Wednesday, July 15, 2009

The nice White lady

Because I am White, I am sobered and always a little disturbed by videos like this one:



Though I chuckle in disdain at how we always elevate "the White lady" in heroic ways, I also feel the video is somewhat unfair. There *are* white ladies who do this. They love and inspire kids. They help students discover the power of their voices. They have a connection with the kids.

The problem is, it's not *just* white ladies who do this. I think of my friends Dave Herman, Jennifer Stimpson, Sylvia Baylor, Anna Hart, John Carter, Kevin Mondy, Anabeli Ibarra, Ramiro Luna, Liz Cedillo, and so many others who do so much to influence kids, families, community, and society.

I appreciate the comments of Eugene Cho on his post here.

Some of his comments:

  • In the big picture, it’s not about the nice white lady … it’s about those with power, privilege, and opportunities, and how we share them with others to empower. Many of us who are reading this likely fall under “the have’s” rather than the “have not’s”…

  • It’s not just about the nice white teacher. It’s about the students: young women and men that need opportunities, need to be lovingly challenged and encouraged, and need folks to believe and invest in them.

  • The frustration is when we exclusively elevate the nice white lady when we should be praising so many of the educators in our society.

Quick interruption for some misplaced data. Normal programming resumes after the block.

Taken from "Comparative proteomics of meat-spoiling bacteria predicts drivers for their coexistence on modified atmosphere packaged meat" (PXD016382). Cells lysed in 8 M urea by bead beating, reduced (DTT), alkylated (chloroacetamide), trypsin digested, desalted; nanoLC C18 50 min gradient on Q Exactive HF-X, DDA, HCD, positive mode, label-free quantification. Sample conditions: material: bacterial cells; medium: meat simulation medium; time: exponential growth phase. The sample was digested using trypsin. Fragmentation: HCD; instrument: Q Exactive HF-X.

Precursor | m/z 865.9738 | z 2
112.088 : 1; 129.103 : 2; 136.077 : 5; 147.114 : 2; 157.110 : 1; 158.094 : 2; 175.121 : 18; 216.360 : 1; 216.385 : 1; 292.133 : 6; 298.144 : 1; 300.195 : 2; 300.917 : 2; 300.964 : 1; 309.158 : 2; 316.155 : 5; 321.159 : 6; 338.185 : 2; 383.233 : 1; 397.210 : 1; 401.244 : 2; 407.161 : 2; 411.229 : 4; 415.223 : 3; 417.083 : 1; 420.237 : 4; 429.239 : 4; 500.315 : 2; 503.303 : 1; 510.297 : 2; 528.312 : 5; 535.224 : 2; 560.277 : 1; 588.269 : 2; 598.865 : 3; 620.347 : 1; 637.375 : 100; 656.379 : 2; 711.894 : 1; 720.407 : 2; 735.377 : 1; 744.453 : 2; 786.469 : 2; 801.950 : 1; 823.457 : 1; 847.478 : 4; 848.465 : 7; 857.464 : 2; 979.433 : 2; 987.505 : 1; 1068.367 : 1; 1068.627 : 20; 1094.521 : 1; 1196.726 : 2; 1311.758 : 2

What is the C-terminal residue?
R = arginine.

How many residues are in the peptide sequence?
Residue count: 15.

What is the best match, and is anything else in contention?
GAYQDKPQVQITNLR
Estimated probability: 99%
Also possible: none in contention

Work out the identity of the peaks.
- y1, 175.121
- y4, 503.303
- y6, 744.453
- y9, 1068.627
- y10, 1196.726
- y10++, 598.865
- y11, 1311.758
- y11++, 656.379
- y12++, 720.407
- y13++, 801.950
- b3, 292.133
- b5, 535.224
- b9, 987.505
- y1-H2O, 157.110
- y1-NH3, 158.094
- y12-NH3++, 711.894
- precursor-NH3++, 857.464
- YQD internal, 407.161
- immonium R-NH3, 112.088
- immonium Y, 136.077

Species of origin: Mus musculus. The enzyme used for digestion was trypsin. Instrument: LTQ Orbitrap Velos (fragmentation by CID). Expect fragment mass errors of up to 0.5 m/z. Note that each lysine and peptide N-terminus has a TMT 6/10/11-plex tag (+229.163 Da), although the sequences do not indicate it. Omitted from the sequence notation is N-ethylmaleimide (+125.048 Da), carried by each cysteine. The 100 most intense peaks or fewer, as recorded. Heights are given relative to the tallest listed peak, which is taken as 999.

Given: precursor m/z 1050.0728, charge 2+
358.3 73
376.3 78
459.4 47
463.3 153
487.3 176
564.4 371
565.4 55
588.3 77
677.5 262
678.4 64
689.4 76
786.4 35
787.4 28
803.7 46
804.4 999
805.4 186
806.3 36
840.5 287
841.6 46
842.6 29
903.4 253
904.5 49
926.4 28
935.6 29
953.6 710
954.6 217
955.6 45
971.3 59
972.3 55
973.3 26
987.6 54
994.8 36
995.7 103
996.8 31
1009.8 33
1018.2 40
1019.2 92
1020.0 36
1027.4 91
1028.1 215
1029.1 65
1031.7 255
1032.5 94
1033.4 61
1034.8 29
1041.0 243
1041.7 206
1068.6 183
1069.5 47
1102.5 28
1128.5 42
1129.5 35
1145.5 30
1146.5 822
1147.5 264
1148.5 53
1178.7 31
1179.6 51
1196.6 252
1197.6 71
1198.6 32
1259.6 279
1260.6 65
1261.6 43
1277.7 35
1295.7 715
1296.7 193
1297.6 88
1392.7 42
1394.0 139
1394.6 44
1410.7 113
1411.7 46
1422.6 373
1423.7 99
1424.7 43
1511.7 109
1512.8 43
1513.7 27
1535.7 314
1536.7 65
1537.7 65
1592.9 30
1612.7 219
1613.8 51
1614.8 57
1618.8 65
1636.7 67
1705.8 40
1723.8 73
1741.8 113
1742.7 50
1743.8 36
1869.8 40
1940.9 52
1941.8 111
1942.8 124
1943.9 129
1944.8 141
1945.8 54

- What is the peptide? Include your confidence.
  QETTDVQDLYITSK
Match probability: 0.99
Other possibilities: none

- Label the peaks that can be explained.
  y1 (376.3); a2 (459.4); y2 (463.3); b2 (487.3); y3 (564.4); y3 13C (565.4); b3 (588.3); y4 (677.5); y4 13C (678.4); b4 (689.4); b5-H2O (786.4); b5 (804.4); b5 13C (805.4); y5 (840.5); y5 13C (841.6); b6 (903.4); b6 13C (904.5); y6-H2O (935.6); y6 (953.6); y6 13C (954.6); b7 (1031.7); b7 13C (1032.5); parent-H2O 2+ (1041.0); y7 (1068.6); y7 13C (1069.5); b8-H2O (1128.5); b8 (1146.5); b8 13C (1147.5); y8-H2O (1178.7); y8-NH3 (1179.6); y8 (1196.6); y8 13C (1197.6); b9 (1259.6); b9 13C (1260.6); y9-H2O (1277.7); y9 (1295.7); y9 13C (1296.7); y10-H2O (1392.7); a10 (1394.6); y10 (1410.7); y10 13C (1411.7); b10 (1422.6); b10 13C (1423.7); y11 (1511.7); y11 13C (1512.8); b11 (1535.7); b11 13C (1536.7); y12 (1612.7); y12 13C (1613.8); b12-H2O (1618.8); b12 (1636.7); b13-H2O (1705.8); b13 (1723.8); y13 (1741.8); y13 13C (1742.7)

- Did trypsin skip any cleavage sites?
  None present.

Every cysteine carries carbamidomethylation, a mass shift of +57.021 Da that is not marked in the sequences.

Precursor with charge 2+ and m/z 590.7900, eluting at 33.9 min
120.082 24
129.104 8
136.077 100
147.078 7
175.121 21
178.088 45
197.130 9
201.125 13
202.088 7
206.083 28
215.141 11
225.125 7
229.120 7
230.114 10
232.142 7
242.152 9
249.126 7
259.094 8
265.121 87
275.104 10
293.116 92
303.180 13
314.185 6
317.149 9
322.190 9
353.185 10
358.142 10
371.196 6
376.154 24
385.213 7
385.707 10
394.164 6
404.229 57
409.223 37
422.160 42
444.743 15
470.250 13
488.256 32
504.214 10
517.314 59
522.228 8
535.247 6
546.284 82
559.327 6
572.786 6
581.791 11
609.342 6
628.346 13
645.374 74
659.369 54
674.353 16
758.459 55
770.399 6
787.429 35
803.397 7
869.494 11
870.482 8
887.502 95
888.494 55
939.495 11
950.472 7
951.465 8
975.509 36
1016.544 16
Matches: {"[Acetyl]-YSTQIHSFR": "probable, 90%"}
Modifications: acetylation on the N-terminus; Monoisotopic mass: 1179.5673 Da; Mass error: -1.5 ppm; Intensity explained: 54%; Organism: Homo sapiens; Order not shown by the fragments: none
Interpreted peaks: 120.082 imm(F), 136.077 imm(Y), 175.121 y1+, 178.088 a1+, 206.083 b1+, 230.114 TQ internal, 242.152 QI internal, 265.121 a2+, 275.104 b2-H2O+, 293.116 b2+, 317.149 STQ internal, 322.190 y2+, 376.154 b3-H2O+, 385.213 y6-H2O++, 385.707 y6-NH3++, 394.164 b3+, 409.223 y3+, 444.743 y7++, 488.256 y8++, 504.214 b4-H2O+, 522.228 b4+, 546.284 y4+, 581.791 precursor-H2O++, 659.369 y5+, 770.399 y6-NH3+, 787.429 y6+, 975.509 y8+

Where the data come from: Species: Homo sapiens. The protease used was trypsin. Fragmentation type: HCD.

It's not at all that "the White lady" doesn't have anything to offer. There are some great teachers and mentors who have helped provide opportunities and experiences and direction that haven't been available. The problem with raising up and lauding "the White lady" is that too often we leave out or don't take time to get to know the other people who have also made such a difference in the kids' lives.

...people who have always lived in the community

...people who do what they can to inspire the kids, despite their lack of resources.

...people of color who have gone off to college, gotten their degree, and still feel the importance of returning to their old neighborhood or a similar neighborhood, to "give back"

It doesn't matter what color you are. The people who make a difference are the people who invest in kids in a real and meaningful way. And we need more of these people.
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